In contrast to all of the above, warm-season grasses are typically deciduous, late-flowering and need a free-draining soil as well as high heat and excellent light levels to flourish. Given a cool, damp Irish summer, they can sulk and grow slowly, sometimes not even getting to the point of blooming before summer’s end. In other words, without producing those dreamy, gauzy drifts of shimmering inflorescences that were the very reason you planted them in the first place.
Examples of warm-season grasses include Panicum, Pennisetum, Miscanthus and Sporobolus, although it’s fair to say many species/varieties of these do merit inclusion in an Irish garden when given the right growing conditions. For example, prairie dropseed (Sporobolus heterolepsis) is a favourite of the Schurmanns, who prize it for its long season of interest and its delicate flower-heads, which appear from spring until autumn and are covered with glittering beads of water after rain or a heavy dew.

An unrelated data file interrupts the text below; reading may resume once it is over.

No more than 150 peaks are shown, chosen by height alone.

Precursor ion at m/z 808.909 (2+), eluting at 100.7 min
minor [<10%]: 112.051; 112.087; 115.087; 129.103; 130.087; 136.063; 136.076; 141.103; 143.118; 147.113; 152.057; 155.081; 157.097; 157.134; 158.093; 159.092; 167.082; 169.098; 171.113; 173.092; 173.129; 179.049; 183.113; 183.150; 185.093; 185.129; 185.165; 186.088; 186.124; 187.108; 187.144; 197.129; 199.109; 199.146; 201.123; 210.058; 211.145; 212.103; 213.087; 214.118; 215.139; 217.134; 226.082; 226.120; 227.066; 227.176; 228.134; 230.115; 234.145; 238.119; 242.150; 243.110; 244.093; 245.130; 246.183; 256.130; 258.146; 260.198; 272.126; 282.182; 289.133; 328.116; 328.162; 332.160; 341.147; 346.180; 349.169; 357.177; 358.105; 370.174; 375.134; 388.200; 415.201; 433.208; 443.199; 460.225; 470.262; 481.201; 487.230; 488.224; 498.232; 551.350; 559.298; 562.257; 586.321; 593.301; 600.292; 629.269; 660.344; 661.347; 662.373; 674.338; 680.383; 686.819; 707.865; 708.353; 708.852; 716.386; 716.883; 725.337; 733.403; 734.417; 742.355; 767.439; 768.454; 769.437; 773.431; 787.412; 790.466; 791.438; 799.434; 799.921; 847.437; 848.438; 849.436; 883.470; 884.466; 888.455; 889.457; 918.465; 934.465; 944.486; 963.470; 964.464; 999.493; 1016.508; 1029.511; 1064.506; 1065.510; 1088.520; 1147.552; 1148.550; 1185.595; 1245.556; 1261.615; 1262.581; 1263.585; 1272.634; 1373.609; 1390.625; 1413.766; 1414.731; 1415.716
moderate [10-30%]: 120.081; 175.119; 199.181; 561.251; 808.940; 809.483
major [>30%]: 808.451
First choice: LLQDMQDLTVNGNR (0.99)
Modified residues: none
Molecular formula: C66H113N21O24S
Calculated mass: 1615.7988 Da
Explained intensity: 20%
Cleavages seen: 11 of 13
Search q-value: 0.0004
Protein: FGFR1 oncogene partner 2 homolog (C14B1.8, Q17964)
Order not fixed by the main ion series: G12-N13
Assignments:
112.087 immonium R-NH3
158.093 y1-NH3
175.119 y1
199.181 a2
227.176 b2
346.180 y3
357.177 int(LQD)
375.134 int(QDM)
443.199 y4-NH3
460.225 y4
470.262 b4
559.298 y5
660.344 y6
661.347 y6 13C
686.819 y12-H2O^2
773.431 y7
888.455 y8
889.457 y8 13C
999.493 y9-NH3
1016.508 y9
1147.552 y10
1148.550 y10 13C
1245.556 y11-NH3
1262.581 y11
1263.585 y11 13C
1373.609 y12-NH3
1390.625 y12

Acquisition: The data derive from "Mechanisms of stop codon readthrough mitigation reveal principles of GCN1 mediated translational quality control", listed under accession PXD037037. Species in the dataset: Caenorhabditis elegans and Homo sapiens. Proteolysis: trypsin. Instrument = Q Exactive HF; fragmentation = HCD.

Some varieties of Miscanthus are also well worth growing for their handsome ornamental foliage alone while others – Oliver Schurmann recommends Miscanthus ‘Malepartus’, Miscanthus ‘Graziella’ and the compact Miscanthus ‘Yakushima Dwarf’ – will reliably flower in the right growing conditions. The trick with any of these sun-loving, warm-season grasses is to avoid giving them an overly fertile soil and to provide them with shelter from cold winds. Last but definitely not least, avoid squeezing them into a cramped spot where they’ll be competing with other tall plants for light and space. Instead, let them shine like the superstars they really are.
This week in the garden